The suspension of the national electricity market could be lifted as soon as Wednesday, as the market operator looks to outline a path back to normal function of the grid.
The Australian Energy Market Operator said electricity supply would be sufficient for Tuesday night, as it held talks with generators on how the national electricity market could resume.
"AEMO anticipates monitoring will continue for at least 24 hours and, if AEMO is confident the criteria are being met, the next step is to formally remove the market suspension and resume normal operation under the market rules," the operator said in a statement on Tuesday afternoon.
"Irrespective of market operations, underlying factors mean there may continue to be challenges managing supply and demand."
The market operator said the current state of the energy market remained dynamic and that the body may be required to force generators to meet demand.
During talks with generators, the market operator said it outlined criteria of how a normal market could resume and the suspension lifted.
"These criteria will provide indicators of the operability of the market under normal dispatch and pricing rules, to give AEMO sufficient confidence that it can end the market suspension with minimal risk," the statement said.
AEMO said it hoped the path forward would avoid the same conditions in the energy market reappearing in the short term, should the suspension be lifted.
It comes as the consumer watchdog was given additional powers to monitoring energy pricing.
Treasurer Jim Chalmers on Tuesday announced an expansion to the competition and consumer regulator's ability to monitor energy market prices.
"I've maximised (the Australian Competition and Consumer Commission's) monitoring of this really crucial market because we want to make sure that if there's dodgy behaviour going on, we know about it and we can crack down on it," Dr Chalmers told reporters in Brisbane.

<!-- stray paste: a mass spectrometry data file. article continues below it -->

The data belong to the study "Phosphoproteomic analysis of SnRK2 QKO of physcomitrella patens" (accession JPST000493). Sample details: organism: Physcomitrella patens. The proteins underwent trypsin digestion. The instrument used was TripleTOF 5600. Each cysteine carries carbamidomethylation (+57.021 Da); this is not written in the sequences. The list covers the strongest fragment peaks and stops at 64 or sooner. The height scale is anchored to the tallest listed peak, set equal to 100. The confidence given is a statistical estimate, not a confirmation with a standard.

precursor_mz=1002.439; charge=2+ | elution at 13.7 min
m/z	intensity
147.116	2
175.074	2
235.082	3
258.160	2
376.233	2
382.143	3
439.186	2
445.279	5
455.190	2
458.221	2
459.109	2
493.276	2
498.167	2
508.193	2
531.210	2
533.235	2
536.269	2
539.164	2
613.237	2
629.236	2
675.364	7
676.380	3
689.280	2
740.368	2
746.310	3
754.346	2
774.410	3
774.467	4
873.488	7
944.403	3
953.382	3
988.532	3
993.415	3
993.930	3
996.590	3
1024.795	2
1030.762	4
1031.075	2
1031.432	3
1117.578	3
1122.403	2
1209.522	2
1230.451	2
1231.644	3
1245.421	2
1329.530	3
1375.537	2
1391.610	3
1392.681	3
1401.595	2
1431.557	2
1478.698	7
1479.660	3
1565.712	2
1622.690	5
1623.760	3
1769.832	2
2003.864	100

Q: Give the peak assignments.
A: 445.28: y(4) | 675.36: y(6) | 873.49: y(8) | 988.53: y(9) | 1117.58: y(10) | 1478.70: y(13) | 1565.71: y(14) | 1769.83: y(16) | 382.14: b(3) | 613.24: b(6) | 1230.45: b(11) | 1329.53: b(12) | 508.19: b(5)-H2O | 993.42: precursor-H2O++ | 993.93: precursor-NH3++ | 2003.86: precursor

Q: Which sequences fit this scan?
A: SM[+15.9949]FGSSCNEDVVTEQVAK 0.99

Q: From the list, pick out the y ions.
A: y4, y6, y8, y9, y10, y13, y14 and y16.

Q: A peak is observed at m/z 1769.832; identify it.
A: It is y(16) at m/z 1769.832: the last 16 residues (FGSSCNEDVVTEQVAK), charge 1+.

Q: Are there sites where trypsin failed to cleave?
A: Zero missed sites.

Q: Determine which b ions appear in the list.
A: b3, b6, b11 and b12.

The ACCC will make recommendations to the government on further steps that could be taken to address operator pricing.
Business confidence is being challenged by increasing costs across the board and energy prices are expected to add to existing pressures, the Australian Chamber of Commerce and Industry (ACCI) warned.
Surging energy prices are feeding into input costs which reduces profits, ACCI chief executive Andrew McKellar said.
"There is a good underlying level of economic activity but there are headwinds," he said.
"It's a clear indicator that inflation is becoming the number one policy challenge in Australia at the moment."
The discussion comes as Australia's first community-owned electricity retailer has fallen victim to the energy crisis.
Based in Byron Bay, Enova Community Energy and its retail energy arm Enova Energy have been placed into voluntary administration, impacting its 13,200 customers across NSW and southeast Queensland.
"The market is broken and does not support small retailers," Enova chief executive Felicity Stening said on Tuesday.
She said constant regulatory changes by state and federal governments were adding to market complexity and had caused Enova delays in being able to fund and resource energy innovation.
A proposed capacity mechanism is being discussed by state and territory energy ministers as a tool to ensure reliability of power supply amid the unprecedented period of transition.
Coal and gas - as well as renewable power technology - would be eligible for payments, with the market operator responsible for forecasting, buying enough capacity and determining demand.
But the mechanism will not come into effect until 2025.